While we were testing the next version of the ICD-10 MS-DRG grouper, we came across a real world record I want to share with you. It is a great example of how the detailed codes in ICD-10 will work in the data-driven world of healthcare, and why their less-detailed ICD-9 counterparts in ICD-9 don’t work well at all.
About 270,000 records into the MedPAR data we were using, our attention was drawn to the record of a severely ill patient who had pressure ulcers—bedsores—all over the place. From the ICD-9 codes on the record, we learned there were pressure ulcers at six separate sites —the upper back, lower back, hip, ankle, heel, and “other site.” We also learned there were stage 2 pressure ulcers and stage 4 pressure ulcers. Stage is essentially a measure of the depth of an ulcer, stage 4 being deepest—open craters with exposed bone or tendon or muscle.
Knowing the stage of a pressure ulcer is key information. The depth of an ulcer tells how sick the patient is, what treatment is indicated, and what the predicted costs and outcomes are. In MS-DRGs, stage affects MS-DRG assignment. Pressure ulcer staging has its own set of standard definitions, maintained by an organization created for this sole purpose—the National Pressure Ulcer Advisory Panel (NPUAP). In short, pressure ulcers are a big deal, and stage is an important thing to know.
Unfortunately, because of ICD-9’s imprecision we cannot correlate this patient’s six pressure ulcers with their correct stage. Pressure ulcer stage is only available in ICD-9 as an “adjunct code” –one of those standalone things ICD-9 started using when they realized they were running out of space for new codes. ICD-9 has a total of 15 pressure ulcer codes—six codes for pressure ulcer staging and nine codes for pressure ulcer site, with no way to correlate between the two.
The MedPAR record we were looking at had eight codes for recording this patient’s pressure ulcers: six codes for the various sites and two codes for the fact that one or more ulcers were stage 2 and one or more ulcers were stage 4. There could have been five ulcers at stage 4 and one ulcer at stage 2, or five ulcers at stage 2 and one ulcer at stage 4, or any combination in between. In clinical terms, this patient is anywhere from someone who has several manageable pressure ulcers to someone who is unquestionably at death’s door. From the ICD-9 data, we have no idea where this patient belongs on the severity of illness spectrum, and the codes give only the vaguest notion what it should take to treat this patient effectively and how much it should cost. As a specimen of data, it is pathetically inadequate.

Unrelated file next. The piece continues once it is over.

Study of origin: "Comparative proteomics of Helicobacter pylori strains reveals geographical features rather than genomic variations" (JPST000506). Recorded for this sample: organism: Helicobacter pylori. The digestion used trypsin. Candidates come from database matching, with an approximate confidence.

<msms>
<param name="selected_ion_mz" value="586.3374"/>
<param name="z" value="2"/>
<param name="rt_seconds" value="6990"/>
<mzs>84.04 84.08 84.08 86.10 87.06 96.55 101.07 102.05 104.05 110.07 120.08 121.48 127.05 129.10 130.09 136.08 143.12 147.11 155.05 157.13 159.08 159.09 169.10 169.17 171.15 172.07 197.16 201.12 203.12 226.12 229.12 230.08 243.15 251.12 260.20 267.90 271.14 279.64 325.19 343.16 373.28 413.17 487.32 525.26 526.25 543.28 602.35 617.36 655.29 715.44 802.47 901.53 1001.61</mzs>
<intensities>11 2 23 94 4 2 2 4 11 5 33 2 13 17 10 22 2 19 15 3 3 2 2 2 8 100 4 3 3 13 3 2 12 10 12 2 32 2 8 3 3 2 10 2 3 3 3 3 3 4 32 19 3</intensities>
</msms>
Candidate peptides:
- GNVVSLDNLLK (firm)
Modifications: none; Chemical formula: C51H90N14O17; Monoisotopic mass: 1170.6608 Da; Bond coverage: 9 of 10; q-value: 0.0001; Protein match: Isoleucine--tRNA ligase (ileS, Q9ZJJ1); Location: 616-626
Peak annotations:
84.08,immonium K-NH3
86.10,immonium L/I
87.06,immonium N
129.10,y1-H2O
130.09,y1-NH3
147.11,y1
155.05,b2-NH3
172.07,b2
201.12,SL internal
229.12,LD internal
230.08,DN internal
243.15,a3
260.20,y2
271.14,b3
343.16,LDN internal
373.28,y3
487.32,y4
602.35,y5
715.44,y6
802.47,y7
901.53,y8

Using ICD-10, we could have had the data we needed. There are 150 ICD-10 codes for pressure ulcers. Each code tells you both the site and the stage of any pressure ulcer, like this:
L89.624 Pressure ulcer of left heel, stage 4
Physicians do not have to change their habits at all to reap the benefit of these precise ICD-10 codes. They are already documenting both site and stage in ICD-9, they just aren’t getting good codes for their trouble. While our MedPAR record needed eight codes in ICD-9, it will only take six codes in ICD-10, and those six codes will link the site and stage of the ulcers together, something we are unable to do in ICD-9. If you were the physician treating this Medicare patient, and this patient had five stage 4 pressure ulcers, wouldn’t you want credit for that with Medicare and with the organizations out there publishing their analysis of the quality of your work?
ICD-9 was designed in an age when the industry was not using the ICD-9 codes for much, and it shows. Over the past 30 years, ICD-9 has become such a hodgepodge that it is severely limited as tool for extracting clear information from coded records. ICD-10, on the other hand, was designed and developed in the information age. Where important concepts like pressure ulcer site and stage are linked together, computers and their users can extract clear information from the coded records. Bottom line: Nonspecific ICD-9 codes make lousy coded data. Specific ICD-10 codes make good coded data. They can frequently be used to identify best clinical practices and reward the best providers for the work they do.
Rhonda Butler is a Senior Clinical Research Analyst with 3M Health Information Systems.